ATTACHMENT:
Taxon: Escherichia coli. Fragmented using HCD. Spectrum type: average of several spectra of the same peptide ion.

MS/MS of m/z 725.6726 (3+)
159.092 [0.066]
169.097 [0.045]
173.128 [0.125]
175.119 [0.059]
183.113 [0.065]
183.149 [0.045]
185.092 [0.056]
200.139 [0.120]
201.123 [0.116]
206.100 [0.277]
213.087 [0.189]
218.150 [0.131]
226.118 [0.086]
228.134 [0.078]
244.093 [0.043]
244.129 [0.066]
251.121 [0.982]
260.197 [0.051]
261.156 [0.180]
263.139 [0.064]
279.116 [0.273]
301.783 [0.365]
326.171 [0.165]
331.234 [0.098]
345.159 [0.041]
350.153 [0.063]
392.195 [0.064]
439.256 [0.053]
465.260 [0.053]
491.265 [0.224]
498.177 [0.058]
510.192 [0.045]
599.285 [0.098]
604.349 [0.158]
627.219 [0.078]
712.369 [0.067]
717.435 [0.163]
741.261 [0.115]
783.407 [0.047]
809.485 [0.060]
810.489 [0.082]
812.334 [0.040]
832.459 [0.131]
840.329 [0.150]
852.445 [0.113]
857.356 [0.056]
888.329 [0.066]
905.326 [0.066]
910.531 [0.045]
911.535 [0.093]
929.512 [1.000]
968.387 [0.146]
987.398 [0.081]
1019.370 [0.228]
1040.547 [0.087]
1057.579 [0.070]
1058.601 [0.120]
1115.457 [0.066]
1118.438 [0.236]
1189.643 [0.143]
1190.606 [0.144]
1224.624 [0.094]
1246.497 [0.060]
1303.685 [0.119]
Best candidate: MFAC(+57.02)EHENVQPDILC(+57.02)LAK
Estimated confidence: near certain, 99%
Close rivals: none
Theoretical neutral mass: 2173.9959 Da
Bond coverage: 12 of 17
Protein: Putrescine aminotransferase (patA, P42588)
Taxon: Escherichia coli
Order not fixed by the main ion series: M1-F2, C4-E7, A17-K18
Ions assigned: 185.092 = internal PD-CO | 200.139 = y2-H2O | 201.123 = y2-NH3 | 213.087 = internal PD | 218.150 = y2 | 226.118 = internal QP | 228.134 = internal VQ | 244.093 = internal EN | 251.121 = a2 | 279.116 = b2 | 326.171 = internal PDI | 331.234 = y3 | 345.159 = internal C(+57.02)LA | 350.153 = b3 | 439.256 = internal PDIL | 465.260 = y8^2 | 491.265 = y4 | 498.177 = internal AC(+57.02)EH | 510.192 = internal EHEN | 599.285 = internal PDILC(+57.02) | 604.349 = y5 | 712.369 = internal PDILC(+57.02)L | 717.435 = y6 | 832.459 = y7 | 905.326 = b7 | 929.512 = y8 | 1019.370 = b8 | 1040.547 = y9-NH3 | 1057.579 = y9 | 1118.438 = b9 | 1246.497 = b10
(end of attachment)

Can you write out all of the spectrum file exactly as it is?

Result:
Taxon: Escherichia coli. Fragmented using HCD. Spectrum type: average of several spectra of the same peptide ion.

MS/MS of m/z 725.6726 (3+)
159.092 [0.066]
169.097 [0.045]
173.128 [0.125]
175.119 [0.059]
183.113 [0.065]
183.149 [0.045]
185.092 [0.056]
200.139 [0.120]
201.123 [0.116]
206.100 [0.277]
213.087 [0.189]
218.150 [0.131]
226.118 [0.086]
228.134 [0.078]
244.093 [0.043]
244.129 [0.066]
251.121 [0.982]
260.197 [0.051]
261.156 [0.180]
263.139 [0.064]
279.116 [0.273]
301.783 [0.365]
326.171 [0.165]
331.234 [0.098]
345.159 [0.041]
350.153 [0.063]
392.195 [0.064]
439.256 [0.053]
465.260 [0.053]
491.265 [0.224]
498.177 [0.058]
510.192 [0.045]
599.285 [0.098]
604.349 [0.158]
627.219 [0.078]
712.369 [0.067]
717.435 [0.163]
741.261 [0.115]
783.407 [0.047]
809.485 [0.060]
810.489 [0.082]
812.334 [0.040]
832.459 [0.131]
840.329 [0.150]
852.445 [0.113]
857.356 [0.056]
888.329 [0.066]
905.326 [0.066]
910.531 [0.045]
911.535 [0.093]
929.512 [1.000]
968.387 [0.146]
987.398 [0.081]
1019.370 [0.228]
1040.547 [0.087]
1057.579 [0.070]
1058.601 [0.120]
1115.457 [0.066]
1118.438 [0.236]
1189.643 [0.143]
1190.606 [0.144]
1224.624 [0.094]
1246.497 [0.060]
1303.685 [0.119]
Best candidate: MFAC(+57.02)EHENVQPDILC(+57.02)LAK
Estimated confidence: near certain, 99%
Close rivals: none
Theoretical neutral mass: 2173.9959 Da
Bond coverage: 12 of 17
Protein: Putrescine aminotransferase (patA, P42588)
Taxon: Escherichia coli
Order not fixed by the main ion series: M1-F2, C4-E7, A17-K18
Ions assigned: 185.092 = internal PD-CO | 200.139 = y2-H2O | 201.123 = y2-NH3 | 213.087 = internal PD | 218.150 = y2 | 226.118 = internal QP | 228.134 = internal VQ | 244.093 = internal EN | 251.121 = a2 | 279.116 = b2 | 326.171 = internal PDI | 331.234 = y3 | 345.159 = internal C(+57.02)LA | 350.153 = b3 | 439.256 = internal PDIL | 465.260 = y8^2 | 491.265 = y4 | 498.177 = internal AC(+57.02)EH | 510.192 = internal EHEN | 599.285 = internal PDILC(+57.02) | 604.349 = y5 | 712.369 = internal PDILC(+57.02)L | 717.435 = y6 | 832.459 = y7 | 905.326 = b7 | 929.512 = y8 | 1019.370 = b8 | 1040.547 = y9-NH3 | 1057.579 = y9 | 1118.438 = b9 | 1246.497 = b10